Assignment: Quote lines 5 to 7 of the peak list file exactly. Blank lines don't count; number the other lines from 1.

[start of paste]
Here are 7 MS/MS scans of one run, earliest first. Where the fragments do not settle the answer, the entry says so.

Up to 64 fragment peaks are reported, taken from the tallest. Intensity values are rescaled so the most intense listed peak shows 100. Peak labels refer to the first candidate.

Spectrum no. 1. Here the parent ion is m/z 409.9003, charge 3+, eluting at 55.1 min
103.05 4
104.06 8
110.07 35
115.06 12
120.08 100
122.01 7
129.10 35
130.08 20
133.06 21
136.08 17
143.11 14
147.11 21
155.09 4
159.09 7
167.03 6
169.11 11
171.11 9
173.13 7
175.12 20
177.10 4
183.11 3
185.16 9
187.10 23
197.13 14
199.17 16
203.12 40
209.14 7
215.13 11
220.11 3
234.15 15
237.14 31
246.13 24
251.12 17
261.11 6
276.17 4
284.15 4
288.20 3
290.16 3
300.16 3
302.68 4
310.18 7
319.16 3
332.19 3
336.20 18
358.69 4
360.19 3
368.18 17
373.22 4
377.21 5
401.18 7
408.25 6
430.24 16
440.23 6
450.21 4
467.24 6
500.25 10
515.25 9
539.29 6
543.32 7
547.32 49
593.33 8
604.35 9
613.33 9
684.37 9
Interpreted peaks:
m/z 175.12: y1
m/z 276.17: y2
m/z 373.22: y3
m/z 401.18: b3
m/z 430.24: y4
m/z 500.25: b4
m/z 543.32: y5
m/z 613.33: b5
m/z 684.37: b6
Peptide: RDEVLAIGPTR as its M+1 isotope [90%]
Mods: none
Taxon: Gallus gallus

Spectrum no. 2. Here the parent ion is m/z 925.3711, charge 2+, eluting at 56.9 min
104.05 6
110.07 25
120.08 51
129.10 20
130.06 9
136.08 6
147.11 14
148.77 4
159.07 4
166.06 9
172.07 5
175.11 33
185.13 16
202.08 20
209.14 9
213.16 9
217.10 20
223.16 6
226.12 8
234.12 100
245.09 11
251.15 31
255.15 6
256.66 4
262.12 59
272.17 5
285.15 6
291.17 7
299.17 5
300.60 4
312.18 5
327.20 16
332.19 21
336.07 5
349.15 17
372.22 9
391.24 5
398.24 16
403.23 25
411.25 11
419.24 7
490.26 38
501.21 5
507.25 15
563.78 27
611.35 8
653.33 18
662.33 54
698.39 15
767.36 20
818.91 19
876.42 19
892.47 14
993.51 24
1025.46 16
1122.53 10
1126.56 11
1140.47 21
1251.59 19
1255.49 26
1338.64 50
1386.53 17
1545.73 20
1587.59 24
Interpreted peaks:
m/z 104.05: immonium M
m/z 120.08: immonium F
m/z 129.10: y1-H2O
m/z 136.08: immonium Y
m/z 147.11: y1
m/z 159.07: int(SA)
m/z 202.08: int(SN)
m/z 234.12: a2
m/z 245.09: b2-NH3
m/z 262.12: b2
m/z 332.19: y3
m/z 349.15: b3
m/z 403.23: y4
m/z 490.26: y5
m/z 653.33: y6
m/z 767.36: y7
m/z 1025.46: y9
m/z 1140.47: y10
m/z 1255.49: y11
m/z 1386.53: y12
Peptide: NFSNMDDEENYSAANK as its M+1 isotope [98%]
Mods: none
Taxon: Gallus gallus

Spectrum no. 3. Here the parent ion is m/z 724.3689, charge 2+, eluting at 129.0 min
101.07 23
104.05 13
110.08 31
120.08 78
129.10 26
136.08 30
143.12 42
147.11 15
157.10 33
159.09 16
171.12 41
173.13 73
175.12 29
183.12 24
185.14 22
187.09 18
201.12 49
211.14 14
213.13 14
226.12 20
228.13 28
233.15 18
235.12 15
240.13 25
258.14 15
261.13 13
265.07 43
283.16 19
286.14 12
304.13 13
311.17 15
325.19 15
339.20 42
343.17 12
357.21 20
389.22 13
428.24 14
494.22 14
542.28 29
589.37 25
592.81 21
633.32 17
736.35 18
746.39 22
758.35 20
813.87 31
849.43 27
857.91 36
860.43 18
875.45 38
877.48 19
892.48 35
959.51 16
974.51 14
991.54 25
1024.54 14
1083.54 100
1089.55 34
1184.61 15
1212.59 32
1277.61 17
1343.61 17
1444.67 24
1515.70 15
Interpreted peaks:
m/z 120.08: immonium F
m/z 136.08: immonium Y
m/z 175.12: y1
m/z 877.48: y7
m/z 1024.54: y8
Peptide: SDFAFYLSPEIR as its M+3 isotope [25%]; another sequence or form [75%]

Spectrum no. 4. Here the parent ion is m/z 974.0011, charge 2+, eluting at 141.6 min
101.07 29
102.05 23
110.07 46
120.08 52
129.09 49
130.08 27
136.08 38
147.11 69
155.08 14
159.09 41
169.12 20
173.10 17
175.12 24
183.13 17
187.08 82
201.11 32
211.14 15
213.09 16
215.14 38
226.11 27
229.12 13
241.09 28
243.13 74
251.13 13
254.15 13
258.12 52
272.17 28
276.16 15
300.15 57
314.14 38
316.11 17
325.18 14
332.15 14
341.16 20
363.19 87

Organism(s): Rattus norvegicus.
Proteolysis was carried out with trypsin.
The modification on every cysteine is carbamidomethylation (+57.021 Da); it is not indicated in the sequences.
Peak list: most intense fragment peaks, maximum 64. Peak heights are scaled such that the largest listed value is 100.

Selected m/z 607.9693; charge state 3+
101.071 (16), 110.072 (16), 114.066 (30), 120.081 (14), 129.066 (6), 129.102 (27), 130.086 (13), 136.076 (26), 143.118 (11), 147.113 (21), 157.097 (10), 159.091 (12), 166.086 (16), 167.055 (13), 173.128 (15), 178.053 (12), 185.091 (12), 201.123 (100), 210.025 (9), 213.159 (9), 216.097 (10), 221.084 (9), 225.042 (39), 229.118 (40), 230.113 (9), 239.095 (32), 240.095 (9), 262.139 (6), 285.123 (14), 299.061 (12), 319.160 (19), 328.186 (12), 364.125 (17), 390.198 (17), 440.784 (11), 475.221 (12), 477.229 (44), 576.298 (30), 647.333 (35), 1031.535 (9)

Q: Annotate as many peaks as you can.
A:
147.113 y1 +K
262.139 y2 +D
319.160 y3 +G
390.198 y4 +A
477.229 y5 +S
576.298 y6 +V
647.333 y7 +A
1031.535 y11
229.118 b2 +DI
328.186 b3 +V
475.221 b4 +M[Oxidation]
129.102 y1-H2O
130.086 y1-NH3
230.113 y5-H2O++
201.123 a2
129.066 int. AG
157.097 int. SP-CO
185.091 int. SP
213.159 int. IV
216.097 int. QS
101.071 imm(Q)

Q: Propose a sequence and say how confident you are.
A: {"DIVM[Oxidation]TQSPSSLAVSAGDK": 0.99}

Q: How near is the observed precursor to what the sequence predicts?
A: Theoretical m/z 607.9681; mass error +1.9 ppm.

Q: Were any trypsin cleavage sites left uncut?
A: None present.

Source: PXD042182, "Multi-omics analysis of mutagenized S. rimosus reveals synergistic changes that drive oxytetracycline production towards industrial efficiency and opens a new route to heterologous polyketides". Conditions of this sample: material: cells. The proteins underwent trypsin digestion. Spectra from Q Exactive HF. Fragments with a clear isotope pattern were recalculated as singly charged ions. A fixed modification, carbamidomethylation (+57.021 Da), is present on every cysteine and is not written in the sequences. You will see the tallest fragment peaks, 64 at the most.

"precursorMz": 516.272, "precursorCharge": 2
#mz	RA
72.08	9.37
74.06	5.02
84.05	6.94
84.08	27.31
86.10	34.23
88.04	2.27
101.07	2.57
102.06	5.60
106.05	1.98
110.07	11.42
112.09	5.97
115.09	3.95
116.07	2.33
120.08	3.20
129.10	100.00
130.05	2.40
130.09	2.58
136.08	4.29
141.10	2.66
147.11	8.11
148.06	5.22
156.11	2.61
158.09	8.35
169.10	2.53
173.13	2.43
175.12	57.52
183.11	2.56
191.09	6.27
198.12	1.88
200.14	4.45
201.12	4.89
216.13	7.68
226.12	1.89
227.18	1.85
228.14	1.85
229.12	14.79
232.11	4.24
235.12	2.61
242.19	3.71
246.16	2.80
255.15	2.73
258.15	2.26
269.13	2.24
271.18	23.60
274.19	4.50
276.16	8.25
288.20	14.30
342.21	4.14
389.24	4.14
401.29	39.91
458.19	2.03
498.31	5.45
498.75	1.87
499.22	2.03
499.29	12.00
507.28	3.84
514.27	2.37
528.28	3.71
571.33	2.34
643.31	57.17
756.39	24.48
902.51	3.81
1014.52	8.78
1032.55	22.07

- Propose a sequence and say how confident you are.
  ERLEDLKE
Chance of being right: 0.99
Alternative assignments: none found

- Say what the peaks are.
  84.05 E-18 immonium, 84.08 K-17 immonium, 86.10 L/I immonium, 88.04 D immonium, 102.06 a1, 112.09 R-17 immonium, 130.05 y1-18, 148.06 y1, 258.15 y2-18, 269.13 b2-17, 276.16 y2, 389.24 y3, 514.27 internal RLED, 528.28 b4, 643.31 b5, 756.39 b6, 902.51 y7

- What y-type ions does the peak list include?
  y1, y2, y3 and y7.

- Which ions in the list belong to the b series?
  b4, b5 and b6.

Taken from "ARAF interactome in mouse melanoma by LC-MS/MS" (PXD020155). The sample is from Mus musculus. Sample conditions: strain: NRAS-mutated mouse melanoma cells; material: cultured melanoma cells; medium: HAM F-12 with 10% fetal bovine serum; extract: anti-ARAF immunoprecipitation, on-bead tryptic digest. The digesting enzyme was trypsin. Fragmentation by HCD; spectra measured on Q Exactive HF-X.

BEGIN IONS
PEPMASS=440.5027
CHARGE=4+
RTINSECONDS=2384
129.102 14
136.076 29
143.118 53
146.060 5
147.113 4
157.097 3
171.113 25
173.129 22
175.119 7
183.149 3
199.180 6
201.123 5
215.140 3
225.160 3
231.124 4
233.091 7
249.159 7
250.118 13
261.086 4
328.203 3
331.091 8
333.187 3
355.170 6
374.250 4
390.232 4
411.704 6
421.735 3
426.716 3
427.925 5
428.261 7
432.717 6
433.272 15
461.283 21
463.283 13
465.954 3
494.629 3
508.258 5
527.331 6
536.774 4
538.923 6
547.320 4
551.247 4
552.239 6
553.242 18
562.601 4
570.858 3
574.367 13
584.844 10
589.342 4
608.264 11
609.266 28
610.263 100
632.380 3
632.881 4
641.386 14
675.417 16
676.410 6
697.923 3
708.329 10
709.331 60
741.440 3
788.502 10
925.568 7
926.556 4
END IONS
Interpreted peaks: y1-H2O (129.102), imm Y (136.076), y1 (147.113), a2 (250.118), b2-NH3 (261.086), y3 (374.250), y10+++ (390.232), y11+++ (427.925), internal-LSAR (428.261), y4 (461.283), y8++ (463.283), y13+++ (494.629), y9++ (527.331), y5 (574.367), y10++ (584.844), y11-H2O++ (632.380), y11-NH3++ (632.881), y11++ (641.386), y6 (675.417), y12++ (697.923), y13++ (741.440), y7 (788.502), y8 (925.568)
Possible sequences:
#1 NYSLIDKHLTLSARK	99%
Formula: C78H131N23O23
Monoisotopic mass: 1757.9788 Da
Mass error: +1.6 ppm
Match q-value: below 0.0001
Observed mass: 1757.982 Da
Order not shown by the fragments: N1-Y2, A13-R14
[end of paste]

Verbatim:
104.06 8
110.07 35
115.06 12